The Federal Court agreed with the Prothonotary and held that it was not plain and obvious that the claim was bereft of any chance of success and dismissed the appeal.[10]

The Federal Court found regulators have been held to owe a duty of care where:

There is a relationship and connection between the regulator and individual that is distinct from and more direct than the relationship between the regulator and that part of the public affected by the regulator’s work; and
Public statutory duties are consistent with the existence of a private law duty of care owed to an individual plaintiff[11]
The test for establishing whether a duty of care exists is the Anns/Cooper Test.[12] The first step is to determine whether a prima facie duty of care exists. A duty exists if, on the facts, foreseeability and proximity exist, and in the case of a government actor the duty is explicit or implicit from the statutory scheme or from the interactions between the claimant and the government. If a prima facie duty exists, the second step is to ask whether there are policy reasons which negate the imposition of the prima facie duty of care.[13]

The threshold in this instance was quite low. The Federal Court read the taxpayers’ pleadings generously and assumed the facts as plead were true. The Federal Court held that the facts pleaded are sufficient to ground a prima facie duty of care, and nothing in the act foreclosed such a duty. Moreover, the Court held that none of the policy considerations brought by the Defendants were sufficient to negate the duty of care at this stage without a hearing.[14]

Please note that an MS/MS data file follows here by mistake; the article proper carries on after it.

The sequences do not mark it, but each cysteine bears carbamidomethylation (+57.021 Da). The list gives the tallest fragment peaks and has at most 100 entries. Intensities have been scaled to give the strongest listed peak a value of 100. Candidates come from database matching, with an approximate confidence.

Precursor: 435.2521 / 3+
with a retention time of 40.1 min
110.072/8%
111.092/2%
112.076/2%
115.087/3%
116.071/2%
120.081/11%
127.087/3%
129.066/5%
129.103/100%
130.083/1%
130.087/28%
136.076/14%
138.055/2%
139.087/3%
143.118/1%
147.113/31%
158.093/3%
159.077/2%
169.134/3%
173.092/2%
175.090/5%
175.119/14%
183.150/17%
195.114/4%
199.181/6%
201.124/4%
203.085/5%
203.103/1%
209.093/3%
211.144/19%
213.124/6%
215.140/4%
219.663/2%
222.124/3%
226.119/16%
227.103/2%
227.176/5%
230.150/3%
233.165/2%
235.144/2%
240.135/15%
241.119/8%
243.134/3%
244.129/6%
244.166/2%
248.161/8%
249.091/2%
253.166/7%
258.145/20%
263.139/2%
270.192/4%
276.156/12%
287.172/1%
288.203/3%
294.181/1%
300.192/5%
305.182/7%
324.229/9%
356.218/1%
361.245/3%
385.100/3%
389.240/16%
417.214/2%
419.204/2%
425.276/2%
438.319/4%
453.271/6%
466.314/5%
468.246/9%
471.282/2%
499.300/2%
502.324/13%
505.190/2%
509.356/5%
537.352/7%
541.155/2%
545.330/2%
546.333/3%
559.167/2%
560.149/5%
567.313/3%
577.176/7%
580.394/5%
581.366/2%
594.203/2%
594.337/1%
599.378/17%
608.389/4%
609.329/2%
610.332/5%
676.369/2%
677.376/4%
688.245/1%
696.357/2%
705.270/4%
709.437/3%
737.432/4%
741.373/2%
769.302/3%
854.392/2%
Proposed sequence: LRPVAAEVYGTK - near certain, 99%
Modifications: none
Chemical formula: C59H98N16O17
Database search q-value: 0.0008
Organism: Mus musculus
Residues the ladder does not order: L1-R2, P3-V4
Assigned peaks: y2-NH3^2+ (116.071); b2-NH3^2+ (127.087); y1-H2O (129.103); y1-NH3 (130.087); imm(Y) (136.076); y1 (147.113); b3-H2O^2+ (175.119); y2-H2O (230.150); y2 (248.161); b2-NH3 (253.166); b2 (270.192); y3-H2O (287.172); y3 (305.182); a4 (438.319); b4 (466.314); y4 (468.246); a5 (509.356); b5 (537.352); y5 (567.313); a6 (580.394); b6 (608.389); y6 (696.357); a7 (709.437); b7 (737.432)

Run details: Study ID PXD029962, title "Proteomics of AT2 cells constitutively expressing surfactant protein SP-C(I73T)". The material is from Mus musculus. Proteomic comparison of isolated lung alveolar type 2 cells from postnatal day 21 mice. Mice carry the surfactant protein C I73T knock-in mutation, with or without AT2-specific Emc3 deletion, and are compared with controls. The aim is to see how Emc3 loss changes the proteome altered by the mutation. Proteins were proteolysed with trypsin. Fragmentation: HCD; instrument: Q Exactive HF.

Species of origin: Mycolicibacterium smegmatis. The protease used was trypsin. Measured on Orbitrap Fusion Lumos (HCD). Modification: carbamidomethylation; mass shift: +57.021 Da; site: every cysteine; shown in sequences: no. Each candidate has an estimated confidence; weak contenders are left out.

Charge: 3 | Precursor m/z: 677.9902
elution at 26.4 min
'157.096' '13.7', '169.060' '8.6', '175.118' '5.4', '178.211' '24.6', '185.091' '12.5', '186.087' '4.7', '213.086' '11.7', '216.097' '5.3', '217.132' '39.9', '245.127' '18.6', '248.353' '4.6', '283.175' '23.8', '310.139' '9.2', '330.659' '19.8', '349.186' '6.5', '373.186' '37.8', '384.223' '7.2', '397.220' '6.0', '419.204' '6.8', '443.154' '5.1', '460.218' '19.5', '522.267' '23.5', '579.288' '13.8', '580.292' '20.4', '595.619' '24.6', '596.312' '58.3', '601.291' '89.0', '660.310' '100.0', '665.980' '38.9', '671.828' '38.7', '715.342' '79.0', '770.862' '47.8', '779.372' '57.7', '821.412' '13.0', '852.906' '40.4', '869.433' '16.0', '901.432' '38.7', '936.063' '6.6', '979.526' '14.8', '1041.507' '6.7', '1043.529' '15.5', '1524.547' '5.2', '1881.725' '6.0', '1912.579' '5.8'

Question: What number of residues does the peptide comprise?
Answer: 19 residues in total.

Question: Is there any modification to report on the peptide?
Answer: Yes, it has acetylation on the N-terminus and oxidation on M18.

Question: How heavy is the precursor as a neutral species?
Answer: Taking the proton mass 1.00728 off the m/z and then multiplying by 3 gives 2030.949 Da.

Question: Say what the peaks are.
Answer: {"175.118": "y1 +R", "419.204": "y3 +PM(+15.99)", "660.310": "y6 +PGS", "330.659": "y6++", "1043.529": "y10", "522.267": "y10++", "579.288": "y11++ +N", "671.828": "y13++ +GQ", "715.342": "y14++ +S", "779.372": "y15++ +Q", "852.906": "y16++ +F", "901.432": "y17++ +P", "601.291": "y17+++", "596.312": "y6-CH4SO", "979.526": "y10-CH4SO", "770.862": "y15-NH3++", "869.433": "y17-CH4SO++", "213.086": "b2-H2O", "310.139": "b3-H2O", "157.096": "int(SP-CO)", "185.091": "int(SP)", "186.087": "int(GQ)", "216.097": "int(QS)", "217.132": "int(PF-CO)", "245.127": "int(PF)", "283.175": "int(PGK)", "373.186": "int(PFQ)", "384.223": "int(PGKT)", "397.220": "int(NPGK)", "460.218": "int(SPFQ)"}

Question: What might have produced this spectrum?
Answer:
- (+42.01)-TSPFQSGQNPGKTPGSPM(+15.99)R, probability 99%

The Federal Court identified a list of the taxpayers claims that were sufficient to find proximity:

CRA issued a tax shelter number to GLG without properly assessing the scheme and with knowledge that the taxpayers would rely on the tax shelter number as an indication that GLG had met the requirements of the Income Tax Act;
The taxpayers relied on the tax shelter number;
The taxpayers are separate from the general public in that they are part of a group of taxpayers who donated to the charity;
CRA was aware of potential issues surrounding the charitable donations made to GLGI as early as the year 2000 but took no steps to warn or inform Canadian taxpayers and in particular the taxpayers;
CRA accepted the taxpayers donations to GLG, creating further reliance by the taxpayers on CRA that the scheme was approved by CRA;